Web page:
“Why would anyone care about the maintenance of a building that they have no real interest in until, say, the year 2090?” asks Xu of Lancaster University.
Questions from Grenfell tragedy
Scandal has recently engulfed the leasehold system. A number of the UK’s largest developers took advantage of the annual fees leaseholders pay to freeholders, known as “ground rent”, to turn flats and even homes into income-generating assets. In some cases homes were sold with fees that doubled every decade, making them unaffordable for occupants.
This prompted the country’s Competition and Markets Authority to investigate unfair contract terms and the potential mis-selling of homes to leaseholders. The agency ultimately forged agreements with several developers to remove onerous annual payments.
The Grenfell Tower tragedy in 2017, where a high-rise block of flats with flammable cladding caught fire and killed 72 people, highlighted another thorny question: if a leasehold building is constructed with dangerous material, do the developers, the leaseholders, the freeholder or the government pay to fix it?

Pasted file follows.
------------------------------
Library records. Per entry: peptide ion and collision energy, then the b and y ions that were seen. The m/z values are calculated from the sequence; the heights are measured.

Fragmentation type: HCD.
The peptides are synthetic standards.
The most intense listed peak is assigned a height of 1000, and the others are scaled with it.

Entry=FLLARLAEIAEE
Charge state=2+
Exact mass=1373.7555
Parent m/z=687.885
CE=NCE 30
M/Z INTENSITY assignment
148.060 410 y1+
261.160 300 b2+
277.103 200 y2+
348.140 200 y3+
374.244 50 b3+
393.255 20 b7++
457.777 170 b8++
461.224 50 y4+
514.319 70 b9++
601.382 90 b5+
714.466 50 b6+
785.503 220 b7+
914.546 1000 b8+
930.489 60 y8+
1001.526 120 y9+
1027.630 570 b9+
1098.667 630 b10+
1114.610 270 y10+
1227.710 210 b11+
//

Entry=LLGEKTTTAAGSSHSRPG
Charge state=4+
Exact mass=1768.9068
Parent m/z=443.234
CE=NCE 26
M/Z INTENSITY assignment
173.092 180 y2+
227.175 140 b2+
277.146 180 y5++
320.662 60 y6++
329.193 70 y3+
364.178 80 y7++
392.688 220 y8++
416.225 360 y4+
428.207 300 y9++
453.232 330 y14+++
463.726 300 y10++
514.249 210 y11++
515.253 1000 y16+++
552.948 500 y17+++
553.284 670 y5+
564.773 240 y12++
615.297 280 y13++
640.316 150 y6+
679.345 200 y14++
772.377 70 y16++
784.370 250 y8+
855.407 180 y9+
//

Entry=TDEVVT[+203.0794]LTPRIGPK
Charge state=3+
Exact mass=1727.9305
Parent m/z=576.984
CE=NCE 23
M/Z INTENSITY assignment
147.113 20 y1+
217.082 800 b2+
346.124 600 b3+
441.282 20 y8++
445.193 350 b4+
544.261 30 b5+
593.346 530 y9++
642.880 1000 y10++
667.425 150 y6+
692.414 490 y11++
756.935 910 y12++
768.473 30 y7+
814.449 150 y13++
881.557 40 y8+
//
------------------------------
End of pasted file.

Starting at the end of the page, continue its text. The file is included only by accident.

An estimated three million people live in apartment blocks with dangerous materials, and many face eye-watering bills for repairs. In recent months, the UK government has pressured developers to contribute billions of pounds to fund repairs, yet the Grenfell incident spurred interest in a search for an alternative ownership structure that would clarify who’s responsible for such costs.
Last year, the government launched a Commonhold Council with industry representatives and campaigners intended to “prepare homeowners and the market for the widespread take-up of commonhold”.